Gravel is the formation of stones in the kidneys.   There are at least four major forms of gravel, each with different causes and effects.  The most common stones tend to be oxalate based, and are partially genetic and partially dietary in nature (plants rich in oxalates assist in their formation).   Oxalate stones tend to be spiney, almost sea-urchin-like, and can be quite painful even when exceptionally small.  Their passage through the urinary tract is torturous and the worst pain one could possibly experience according to some patients.   Phosphorous stones tend to form a perfect casting of the interior flow track for urine through and out of the kidney.  They are irritating, but not as torturous.  The other two stones–struvite and uric acid/cystine stones are less common and not as distinct in symptomatology.

The goal of Osborn’s treatment would be to clean out the stone from the body.  A logical thought might be to try to dissolve them, but an equally logical alternative that could come up after a failure of such attempts in previous cases might be to facilitate the passage of the stone through the urinary tract and out of the body.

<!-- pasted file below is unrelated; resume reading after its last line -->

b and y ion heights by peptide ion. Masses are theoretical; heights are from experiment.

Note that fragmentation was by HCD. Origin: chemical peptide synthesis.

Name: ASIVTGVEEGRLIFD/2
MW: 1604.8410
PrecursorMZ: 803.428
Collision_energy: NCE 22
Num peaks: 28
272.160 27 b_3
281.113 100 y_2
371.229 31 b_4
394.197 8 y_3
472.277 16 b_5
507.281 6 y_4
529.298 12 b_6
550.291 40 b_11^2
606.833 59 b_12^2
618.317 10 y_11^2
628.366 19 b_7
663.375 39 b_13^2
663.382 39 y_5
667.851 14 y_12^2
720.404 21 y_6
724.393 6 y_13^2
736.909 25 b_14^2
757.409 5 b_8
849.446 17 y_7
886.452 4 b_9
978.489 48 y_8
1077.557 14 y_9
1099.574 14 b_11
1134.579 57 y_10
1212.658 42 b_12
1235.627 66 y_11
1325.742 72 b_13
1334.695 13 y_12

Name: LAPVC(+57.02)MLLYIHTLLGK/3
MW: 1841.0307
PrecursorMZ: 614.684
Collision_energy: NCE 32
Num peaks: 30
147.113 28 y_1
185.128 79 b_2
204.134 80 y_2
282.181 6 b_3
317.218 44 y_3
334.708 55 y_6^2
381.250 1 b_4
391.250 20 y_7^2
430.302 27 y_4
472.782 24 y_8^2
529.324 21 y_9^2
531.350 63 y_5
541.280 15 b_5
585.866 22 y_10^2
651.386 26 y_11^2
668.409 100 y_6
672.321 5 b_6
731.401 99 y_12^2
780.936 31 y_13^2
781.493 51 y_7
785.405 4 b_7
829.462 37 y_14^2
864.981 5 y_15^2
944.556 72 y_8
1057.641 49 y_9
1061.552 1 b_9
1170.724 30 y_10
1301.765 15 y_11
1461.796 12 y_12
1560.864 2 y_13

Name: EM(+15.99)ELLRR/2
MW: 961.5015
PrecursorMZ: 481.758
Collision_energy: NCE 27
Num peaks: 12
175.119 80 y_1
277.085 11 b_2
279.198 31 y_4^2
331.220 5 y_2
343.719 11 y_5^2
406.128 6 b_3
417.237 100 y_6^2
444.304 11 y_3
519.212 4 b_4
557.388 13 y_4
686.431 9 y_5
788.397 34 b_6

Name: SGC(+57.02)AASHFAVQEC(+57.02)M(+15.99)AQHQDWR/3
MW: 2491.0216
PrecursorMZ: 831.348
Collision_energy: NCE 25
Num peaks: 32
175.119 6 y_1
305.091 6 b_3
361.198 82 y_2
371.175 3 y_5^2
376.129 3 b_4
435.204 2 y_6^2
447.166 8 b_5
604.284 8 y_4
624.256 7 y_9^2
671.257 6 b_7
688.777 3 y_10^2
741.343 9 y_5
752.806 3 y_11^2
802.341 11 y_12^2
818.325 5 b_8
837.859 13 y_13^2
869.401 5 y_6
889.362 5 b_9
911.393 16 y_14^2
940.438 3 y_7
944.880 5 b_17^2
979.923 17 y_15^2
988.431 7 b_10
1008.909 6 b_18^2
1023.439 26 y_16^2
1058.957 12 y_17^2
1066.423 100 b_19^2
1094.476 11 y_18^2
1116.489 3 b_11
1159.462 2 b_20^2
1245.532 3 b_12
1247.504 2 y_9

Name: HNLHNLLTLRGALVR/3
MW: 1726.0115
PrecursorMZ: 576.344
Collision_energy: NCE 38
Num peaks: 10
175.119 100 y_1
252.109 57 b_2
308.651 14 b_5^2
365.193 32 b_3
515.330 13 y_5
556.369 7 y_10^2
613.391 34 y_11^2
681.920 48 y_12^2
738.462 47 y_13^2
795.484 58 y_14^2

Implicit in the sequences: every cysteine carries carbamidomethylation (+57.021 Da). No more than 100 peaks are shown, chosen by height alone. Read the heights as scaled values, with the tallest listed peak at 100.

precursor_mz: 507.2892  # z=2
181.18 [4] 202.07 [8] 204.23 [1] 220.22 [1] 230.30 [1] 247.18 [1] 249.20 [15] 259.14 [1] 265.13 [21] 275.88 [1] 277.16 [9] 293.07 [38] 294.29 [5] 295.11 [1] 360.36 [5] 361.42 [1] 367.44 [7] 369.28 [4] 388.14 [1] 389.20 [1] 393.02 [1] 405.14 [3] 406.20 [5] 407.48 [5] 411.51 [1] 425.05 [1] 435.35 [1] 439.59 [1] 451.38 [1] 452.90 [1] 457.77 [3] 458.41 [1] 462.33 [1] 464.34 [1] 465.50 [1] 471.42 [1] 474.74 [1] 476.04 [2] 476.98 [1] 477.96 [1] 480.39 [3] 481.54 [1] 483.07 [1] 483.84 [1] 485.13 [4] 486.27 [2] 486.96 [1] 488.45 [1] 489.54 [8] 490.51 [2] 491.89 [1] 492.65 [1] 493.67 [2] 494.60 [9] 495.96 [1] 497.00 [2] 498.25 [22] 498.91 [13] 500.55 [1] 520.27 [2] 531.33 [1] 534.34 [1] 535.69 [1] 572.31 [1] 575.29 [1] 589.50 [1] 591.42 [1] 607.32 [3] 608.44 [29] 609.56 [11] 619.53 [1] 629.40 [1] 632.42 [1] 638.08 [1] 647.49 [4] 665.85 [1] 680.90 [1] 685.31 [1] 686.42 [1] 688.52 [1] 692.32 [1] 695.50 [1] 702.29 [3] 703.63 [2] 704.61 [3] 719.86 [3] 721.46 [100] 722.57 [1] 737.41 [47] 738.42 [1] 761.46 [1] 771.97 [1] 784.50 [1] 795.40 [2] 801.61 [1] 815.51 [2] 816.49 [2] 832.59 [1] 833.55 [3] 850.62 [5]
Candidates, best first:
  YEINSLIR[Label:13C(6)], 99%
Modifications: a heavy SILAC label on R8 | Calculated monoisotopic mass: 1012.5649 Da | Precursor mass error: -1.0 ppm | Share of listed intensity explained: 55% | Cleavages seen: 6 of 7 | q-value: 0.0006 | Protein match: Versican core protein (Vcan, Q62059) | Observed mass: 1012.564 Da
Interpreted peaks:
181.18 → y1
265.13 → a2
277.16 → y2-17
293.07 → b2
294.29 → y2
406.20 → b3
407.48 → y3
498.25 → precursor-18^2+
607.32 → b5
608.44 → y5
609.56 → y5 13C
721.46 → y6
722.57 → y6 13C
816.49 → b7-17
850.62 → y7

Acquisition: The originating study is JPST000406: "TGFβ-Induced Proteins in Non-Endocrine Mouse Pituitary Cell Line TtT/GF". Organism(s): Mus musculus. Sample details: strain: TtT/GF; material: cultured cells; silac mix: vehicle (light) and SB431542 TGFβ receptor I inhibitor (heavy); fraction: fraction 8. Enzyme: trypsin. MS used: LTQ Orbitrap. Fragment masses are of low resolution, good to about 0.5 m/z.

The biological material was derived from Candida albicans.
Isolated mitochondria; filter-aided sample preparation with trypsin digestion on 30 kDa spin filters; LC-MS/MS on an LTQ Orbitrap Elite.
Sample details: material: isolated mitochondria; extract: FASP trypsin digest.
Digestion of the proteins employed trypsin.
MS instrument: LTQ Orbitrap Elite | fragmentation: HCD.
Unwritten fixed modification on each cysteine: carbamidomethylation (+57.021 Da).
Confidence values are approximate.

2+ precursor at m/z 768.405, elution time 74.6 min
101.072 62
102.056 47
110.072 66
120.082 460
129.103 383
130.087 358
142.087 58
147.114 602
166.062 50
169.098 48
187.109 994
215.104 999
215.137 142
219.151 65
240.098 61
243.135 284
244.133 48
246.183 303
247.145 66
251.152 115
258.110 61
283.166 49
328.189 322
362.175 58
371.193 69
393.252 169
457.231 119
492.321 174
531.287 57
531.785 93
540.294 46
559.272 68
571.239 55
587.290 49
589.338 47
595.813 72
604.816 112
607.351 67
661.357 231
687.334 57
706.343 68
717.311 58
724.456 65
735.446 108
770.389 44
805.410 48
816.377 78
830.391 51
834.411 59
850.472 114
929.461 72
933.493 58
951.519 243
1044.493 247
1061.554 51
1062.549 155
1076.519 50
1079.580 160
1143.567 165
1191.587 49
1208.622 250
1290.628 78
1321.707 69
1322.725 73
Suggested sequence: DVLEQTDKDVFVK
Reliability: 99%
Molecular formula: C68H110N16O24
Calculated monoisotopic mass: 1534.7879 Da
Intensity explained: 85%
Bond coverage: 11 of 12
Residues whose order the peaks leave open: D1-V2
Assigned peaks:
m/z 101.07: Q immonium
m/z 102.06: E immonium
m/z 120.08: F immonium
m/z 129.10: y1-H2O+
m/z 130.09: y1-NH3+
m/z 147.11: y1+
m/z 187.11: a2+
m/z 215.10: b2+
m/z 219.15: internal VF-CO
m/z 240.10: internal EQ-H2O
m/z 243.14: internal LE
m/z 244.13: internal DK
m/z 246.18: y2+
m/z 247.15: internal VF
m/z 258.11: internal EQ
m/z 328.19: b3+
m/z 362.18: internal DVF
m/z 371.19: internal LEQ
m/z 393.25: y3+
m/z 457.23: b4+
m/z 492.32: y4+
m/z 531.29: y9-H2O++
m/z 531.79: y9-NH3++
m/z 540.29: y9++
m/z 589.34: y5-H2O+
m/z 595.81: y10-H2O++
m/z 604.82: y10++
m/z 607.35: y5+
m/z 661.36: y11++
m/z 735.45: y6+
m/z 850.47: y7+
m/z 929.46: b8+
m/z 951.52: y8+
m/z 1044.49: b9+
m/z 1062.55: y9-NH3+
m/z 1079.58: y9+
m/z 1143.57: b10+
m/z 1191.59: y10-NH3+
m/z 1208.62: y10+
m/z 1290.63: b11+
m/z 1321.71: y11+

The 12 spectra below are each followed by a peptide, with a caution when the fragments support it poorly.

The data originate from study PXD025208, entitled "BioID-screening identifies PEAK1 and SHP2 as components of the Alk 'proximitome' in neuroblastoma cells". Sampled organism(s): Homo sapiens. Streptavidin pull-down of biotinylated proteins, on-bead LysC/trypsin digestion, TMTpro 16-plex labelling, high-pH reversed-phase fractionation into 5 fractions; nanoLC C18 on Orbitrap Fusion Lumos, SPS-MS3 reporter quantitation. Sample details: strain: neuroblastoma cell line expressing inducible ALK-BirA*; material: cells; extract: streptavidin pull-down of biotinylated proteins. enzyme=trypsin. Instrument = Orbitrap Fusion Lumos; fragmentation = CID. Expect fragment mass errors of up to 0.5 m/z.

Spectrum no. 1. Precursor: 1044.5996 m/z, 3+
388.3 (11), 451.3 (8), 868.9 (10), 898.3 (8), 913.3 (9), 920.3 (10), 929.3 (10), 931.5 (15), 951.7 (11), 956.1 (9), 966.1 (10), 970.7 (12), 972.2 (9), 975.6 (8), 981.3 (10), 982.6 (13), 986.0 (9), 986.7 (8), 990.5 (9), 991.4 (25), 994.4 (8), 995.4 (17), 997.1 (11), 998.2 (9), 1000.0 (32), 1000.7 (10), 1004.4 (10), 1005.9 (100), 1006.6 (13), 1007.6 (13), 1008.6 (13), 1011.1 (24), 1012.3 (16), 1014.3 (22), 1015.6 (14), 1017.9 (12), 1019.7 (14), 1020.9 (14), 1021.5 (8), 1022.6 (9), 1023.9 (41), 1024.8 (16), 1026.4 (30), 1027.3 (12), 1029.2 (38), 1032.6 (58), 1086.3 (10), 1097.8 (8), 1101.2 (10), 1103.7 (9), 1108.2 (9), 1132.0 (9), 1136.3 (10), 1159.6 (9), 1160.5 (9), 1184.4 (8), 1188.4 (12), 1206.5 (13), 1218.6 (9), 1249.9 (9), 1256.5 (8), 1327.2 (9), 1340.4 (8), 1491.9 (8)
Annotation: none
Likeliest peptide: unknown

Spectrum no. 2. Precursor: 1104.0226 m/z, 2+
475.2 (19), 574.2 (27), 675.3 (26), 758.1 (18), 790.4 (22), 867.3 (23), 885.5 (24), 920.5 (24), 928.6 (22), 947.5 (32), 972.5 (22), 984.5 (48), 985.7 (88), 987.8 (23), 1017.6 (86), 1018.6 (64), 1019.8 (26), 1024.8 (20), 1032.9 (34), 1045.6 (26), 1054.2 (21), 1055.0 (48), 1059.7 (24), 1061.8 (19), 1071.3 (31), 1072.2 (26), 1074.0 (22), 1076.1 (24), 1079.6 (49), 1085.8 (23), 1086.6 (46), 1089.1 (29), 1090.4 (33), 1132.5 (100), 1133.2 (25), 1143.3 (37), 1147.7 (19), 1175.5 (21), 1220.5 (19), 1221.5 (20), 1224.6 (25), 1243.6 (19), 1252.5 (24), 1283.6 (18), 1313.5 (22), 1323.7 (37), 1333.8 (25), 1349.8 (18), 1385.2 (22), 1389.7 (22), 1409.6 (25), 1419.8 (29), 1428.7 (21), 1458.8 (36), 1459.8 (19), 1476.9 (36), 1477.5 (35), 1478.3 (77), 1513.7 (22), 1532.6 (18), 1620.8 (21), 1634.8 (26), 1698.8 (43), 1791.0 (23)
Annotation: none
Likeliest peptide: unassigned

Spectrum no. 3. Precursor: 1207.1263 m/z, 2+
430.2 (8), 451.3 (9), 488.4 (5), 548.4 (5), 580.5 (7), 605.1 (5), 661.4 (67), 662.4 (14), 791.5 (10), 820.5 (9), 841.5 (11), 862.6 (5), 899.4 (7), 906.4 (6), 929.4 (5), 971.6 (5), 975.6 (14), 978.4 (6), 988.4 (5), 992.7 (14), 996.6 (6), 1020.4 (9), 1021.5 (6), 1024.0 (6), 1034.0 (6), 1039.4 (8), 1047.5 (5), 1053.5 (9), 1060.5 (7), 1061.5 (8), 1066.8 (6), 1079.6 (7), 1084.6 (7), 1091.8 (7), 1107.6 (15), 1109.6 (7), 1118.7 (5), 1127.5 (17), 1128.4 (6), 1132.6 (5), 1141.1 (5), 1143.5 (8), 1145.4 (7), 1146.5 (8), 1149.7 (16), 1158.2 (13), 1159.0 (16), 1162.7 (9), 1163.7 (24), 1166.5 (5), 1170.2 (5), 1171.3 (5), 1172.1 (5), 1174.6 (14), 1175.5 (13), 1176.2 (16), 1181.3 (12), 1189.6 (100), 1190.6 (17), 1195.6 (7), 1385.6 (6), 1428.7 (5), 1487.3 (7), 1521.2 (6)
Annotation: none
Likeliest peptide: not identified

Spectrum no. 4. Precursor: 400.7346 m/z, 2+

The following traditional herbalism related lines of reasoning, with a little of ‘Osbornianism’ added, may relate to the reasons for his inclusion of the ingredient into his recipe:

  • Parsley and “aspara Grass” – the smell comes out in the urine, thus these are good diuretics
  • “Rushes such as they scower with” (Equisetum or Horsetail) – bears grainy sandlike stones in the joints, thus a doctrine of signatures; a belief standard for this plant according to nearly all herbals then published
  • Wild Holy Hocks – a mucusy leaf herb, the mucus implying a lubricating effect upon the ureter, thus easing to transi of stones out of the kidney and bladder.

Haarlem Oil (A dutch recipe), Oil of Juniper, and Spirit Nitre Dulce are typical older recipes usd for this condition.

The most important recipe for treating gravel according to Osborn is his Mead recipe.  This is made using a bee hive with bees, comb and honey included.  The purpose for leaving the bees in the hive are uncertain.   Osborn recommends that all 10 gallons of this decoction this be drunk.  The hopes were perhaps to facilitate the expulsion of the gravel, or maybe he felt this caused it to be dissolved.